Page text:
Mailvox: Is America safer?

Bill responds:

1) We’ve stopped one of the major terrorist sponsoring states in the region, and rounded up several leaders of terrorist organizations.

2) We’ve killed thousands of militant islamo-wackos, a small start, but a start. If we’d pulled out as soon as the Iraqi government had toppled Iraq would definitely be another Ashcanistan.

3) We now have a major military base in the mid-east that ain’t in Saudi.

4) We’ve removed the principal sponsor of Palestinian terrorists. Saddam was a powerful symbol for them, and provided money and training as well.

5) Just the reforms that have happened to date are putting serious pressure on Syria, Iran, and Saudi Arabia. If things continue to improve the pressure on them builds.

1) No, we haven’t. Iraq was number five, at most, behind Saudi Arabia, Iran, Syria and Egypt. Iraq wasn’t funding anyone except the Palestinian Authority. Of course, so was he United States.

2) Afghanistan turned into Afghanistan after a decade of Soviet occupation. What makes you think Iraq won’t regardless of how long we stay there? It is estimated that 10 percent of the global Muslim population is sympathetic to the jihad. Since the Soviet butchery in Afghanistan and Chechnya hasn’t exactly proved dissuasive to this point, I don’t think a few thousand more can be considered as amounting to much.

3) As you note, we already had plenty of bases in the Middle East. Why did we need to leave our bases in Saudi Arabia? Why will the new Iraqi government, or the next Iraqi government, prove to be any more cooperative regarding our bases there? How are the new bases indicative of more protection than the old ones?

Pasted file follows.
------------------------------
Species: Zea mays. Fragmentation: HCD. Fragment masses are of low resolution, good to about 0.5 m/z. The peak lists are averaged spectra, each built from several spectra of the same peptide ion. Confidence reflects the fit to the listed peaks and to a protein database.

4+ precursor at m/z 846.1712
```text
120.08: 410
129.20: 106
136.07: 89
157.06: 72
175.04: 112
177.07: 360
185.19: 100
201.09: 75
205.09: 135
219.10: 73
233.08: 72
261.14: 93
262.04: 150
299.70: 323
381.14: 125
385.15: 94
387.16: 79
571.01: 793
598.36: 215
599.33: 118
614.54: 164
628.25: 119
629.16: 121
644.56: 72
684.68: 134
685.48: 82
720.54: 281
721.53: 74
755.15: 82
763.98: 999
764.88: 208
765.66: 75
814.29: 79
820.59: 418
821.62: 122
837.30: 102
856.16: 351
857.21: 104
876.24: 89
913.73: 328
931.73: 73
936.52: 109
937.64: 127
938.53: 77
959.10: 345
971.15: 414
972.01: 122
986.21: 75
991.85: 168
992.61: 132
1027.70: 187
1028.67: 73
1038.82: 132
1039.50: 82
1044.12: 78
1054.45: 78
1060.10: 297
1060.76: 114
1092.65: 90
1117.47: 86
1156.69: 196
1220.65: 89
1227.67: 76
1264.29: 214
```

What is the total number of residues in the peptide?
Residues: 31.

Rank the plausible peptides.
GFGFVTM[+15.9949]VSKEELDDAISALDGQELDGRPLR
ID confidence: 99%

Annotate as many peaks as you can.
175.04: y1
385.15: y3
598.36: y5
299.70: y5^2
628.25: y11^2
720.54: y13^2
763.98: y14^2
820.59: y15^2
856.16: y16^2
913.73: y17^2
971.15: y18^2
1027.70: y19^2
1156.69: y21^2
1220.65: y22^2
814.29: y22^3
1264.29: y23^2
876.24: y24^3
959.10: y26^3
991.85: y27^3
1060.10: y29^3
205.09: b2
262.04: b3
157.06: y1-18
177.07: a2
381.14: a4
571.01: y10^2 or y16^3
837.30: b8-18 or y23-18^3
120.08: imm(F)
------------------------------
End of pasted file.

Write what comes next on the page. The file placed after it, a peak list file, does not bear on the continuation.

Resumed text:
4) Total nonsense. We are personally guaranteeing the safety of the most powerful symbol of the Palestinian terrorists. We are also helping pay his salary.

5) This has nothing to do with America being safer now than five years ago.

I note that none of these addresses my point that none of our actions in Iraq has made America one iota safer from terrorist attack than before. Simply refusing to provide visas to terrorist-sponsoring countries would have accomplished more. This is neither a defensive war against the global jihad nor preparation for it, instead, the administration has weakened the national resolve for any such future conflict.

But then, I don’t expect anything but incompetence and unintended consequences from the Federal government anyhow, so I’m not exactly surprised. Tolstoy addresses this rather nicely in his section on administrators. More on that later.